Drawing with a $2,000 Bidders – not experts – identified this pen and ink drawing as the work of Baccio Bandinelli (It., 1493-1560). It sold for a cool $149 500. Image: Rachel Davis Fine Arts

The March 16th sale held by Rachel Davis Fine Arts in Cleveland, Ohio contained some objects from Europe that were deaccessioned by a museum in Canton wanting to focus exclusively on artworks from America. One of the lots up for bid was the pen and ink drawing on paper you see here. All anyone knew of the work was that it had been acquired by the museum in the 1920s or '30s. No one could even identify the artist. It was cataloged as a 17th or 18th century Italian School work titled Labor of Hercules and assigned a pre-sale estimate of $2 000-$4 000.

Turns out, bidders knew more than the experts who'd examined the drawing, because it was quickly identified as a work by Baccio Bandinelli, the Italian artist and sculptor (1493-1560). Several online bidders from Italy, and one from London, helped push the price well beyond the estimates and up over the $100 000 mark. In the end, the London bidder won the prize, with a bid of $130,000. When factoring in the buyer's premium, the final sale price was $149 500. All parties involved were ecstatic: the buyer, the auction house and (especially) the museum.
Jackie Robinson's 1947 signed contract on view through April 22

For one week only – April 15-22 – the contract that Jackie Robinson signed in 1947 to play for the Brooklyn Dodgers will be put on display. Image: New-York Historical Society) For one week only – April 15-22 – the contract that Jackie Robinson signed in 1947 to play for the Brooklyn Dodgers will be put on display.
Image: New-York Historical Society

On April 11, 1947, Jackie Robinson signed a contract with the Brooklyn Dodgers, thereby integrating Major League Baseball. For one week only – April 15-22 – that very contract, plus the contract he signed in 1945 to play for the Montreal Royals (a minor league team), will be displayed at the New-York Historical Society in New York City. The first day of the exhibit, April 15, coincides with Jackie Robinson Day, observed throughout the Major Leagues with all of the players wearing Robinson's jersey #42, which has been retired from baseball.

Jackie Robinson (1919-1972) became the first African American to play Major League Baseball after Brooklyn Dodgers President Branch Rickey chose him to integrate baseball. Facing antagonism on and off the field from fans, opposing teams and even some of his own teammates, Robinson showed astounding fortitude and dazzled crowds in the field and at the bat – so much so that he was named the National League's Rookie of the Year in 1947. Years later, he was traded to the New York Giants, but chose instead to retire rather than play for the cross-town rivals.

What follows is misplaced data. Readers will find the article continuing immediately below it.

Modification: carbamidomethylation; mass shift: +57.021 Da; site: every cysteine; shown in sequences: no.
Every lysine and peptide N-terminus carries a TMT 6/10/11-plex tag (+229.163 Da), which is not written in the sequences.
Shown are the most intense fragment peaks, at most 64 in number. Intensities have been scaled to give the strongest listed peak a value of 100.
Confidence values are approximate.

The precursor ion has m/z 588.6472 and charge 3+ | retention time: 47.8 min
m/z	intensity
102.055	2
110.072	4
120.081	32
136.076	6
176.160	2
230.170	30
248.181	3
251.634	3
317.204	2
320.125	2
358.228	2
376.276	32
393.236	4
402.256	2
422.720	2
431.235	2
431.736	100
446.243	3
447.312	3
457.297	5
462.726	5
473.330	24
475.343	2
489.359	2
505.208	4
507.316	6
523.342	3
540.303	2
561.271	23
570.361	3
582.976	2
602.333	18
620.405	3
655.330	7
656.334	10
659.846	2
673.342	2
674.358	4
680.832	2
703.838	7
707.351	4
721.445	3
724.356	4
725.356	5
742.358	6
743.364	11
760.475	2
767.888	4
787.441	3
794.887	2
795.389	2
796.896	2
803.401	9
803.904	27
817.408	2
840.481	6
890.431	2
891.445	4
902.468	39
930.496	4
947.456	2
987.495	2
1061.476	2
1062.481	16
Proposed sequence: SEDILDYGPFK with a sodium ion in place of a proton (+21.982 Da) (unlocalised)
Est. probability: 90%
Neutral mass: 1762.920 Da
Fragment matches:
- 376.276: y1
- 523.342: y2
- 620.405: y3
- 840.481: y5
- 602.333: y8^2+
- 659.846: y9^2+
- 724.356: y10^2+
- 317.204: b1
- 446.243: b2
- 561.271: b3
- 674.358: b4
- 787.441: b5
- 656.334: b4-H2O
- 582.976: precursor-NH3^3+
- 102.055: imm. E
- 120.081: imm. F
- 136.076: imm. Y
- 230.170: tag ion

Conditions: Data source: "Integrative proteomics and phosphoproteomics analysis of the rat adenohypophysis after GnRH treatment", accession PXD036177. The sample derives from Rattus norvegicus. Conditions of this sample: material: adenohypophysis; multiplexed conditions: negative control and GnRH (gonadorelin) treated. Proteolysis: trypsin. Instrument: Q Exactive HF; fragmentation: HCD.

Passover compendium worth $3 million may be auctioned

This rare, silver Passover compendium was likely created between 1840 and 1860 in either Poland or Ukraine. It's worth about $3 million. Image: J. Greenstein & Company) This rare, silver Passover compendium was likely created between 1840 and 1860 in either Poland or Ukraine. It's worth about $3 million.
Image: J. Greenstein & Company

As Passover approaches (April 22-30), J. Greenstein & Company, a New York-based auction house that specializes in antique and rare Judaica, is currently displaying some of its most expensive and unique Passover antiques, highlighting their significant historic value. Among these is a silver Passover compendium (shown), likely created between 1840 and 1860 in either Poland or Ukraine and worth an estimated $3 million. Several suitors have expressed interest in the piece, but if none of them buys the compendium it will be offered in a future auction.

The rare structure of the compendium indicates it was associated with the Ruzhin-Sadigura Chassidic dynasty, a large Jewish community in Austria in the 1800s. It is cauldron-shaped, with three removable circular dishes, each to hold the circular matzot. The main body is decorated with Empire-style, swan-like handles, crafted with wings. “This is one of the most magnificent pieces of Judaica to be in private hands,” said Jonathan Greenstein, president and CEO of J. Greenstein & Company, whose 1,500-square-foot gallery is in Cedarhurst, Long Island.